2014 Eagle River World Championship Snowmobile Derby
It was a long race in Eagle River, but the 30-lap event wasn’t really a contest as Malcolm Chartier soared to his second victory in two years.
Starting on the front row, Charier got the holeshot and kept the lead through all 30 laps on the legendary oval track. The World Championship Snowmobile Derby on the northern border of Wisconsin is always a family event, and over 51 years a culture has grown around speed and hard work. The weeklong derby features vintage sleds, outlaw races, competition by children and women, and, for 15 years, Snocross.
Get the Flash Player to see this player.
After last year’s 50th anniversary brought out a record turnout, attendance was noticeably down this year, but enthusiasm was as strong as ever, boosted by warm weather and fast action.
The only red flag during the Championship race came on the first lap. Colt Dellandra earned his spot in the last chance qualifier (LCQ), but he lost it in turn two when congestion led to a collision and his Arctic Cat was forced out of the race.
Two-Time Champion Gary Moyle’s Arctic Cat was at the front of the pack until his chain broke, leaving the Ski-Doos holing the top spots, as they had all week.
When the drive belt broke on 2012 champ Nick Van Strydonk’s Polaris in the 10th lap, he was fortunate to have a a pre-scheduled pit stop save his race, as it gave his T&N Racing team the chance to replace it. It was the third year for that chance to repair and refuel before 20 more laps. Earlier championship races were 25 laps, only pausing at red flags.
The only four-time champ, PJ Wanderscheid, normally mounts an exercise bicycle to stay limber during the pit stop. This year the 32-year-old didn’t compete at all, instead staying close to his father while he fights through stage-four cancer.
Eight men have won the big race twice, including the primary builder of Chartier’s winning sled Mike Houle.
“I have Mike Houle as a two-time world champion, back to back, in my trailer,” Chartier said. “He’s built the sled and he’s done it all. So he’s a great mentor, and he’s guided me to handle the stress.”
That may include showing the restraint of a champion. Last year Chartier’s enthusiasm led him to shout, “Yeah baby!” several times as he held the prized trophy. This year he only gave credit to his support crew.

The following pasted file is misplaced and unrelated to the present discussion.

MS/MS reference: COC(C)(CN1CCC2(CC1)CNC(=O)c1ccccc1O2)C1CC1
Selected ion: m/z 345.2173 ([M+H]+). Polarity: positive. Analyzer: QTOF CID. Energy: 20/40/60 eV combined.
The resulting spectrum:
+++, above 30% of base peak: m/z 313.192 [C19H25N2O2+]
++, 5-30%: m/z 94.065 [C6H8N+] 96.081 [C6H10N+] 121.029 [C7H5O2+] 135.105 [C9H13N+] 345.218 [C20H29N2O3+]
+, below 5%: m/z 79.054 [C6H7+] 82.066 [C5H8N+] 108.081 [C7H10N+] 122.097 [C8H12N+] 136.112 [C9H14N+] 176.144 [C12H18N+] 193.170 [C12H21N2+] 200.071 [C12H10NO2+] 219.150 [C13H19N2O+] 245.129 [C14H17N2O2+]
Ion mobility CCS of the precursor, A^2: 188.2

“It feels great. A lot of great people helped me to do this,” he said. “The factory, Woody’s, Ski-Doo, just countless people who put a lot of time in and it’s really appreciated. I have a lot of friends and family from Michigan who came into town. It’s great to put on a show for them. They’ve traveled a long ways.
“We did our homework. We just tried to replicate what we did last year, and we did it again.”
Matt Schultz stayed with Chartier at every turn but never got close enough to be a real threat. His team put in extra hours to iron out handling problems that had threatened to keep him out of the main race.
“We worked on the chassis to get it handling better. So it wasn’t bad,” Schultz said. “We had good speed. Malcolm just had a better sled. So, second again. I was hoping for a big mistake and I’d be there to capitalize on it. If I could get ahead of him, I figured I could beat him, but we just never got there. We’ll take second again.” It wasn’t his fastest race, he noted, since in 2012 there were no red flags at all.
All three top finishers rode Ski-Doos, including Travis MacDonald, who had just earned his spot in the last-chance qualifier and fought an impressive battle from a start in the back row to a finish at the top. He made multiple moves in the corners to pass a more experienced field.
“I was about as far back as you could be,” MacDonald said. “It was definitely in the corners. The sled was handling good. A couple of guys broke. We got lucky there. The sled just hung in there and finished, so we finished this race to be on top. The last few laps I was fighting Cardell, and I didn’t even realize we were in third until the race was over.”
Eagle River is always about the oval track, but snocross races add vertical excitement. Corin Todd traveled from Bottega, New York to earn the win.
“Being in Eagle River, the world championship, this is probably one of my favorite events of the season,” Todd said. “The crowd here is really awesome. They really get into the racing.”
The week of Eagle River races were broadcast for the first time on the Fox Sports network and XSAN2.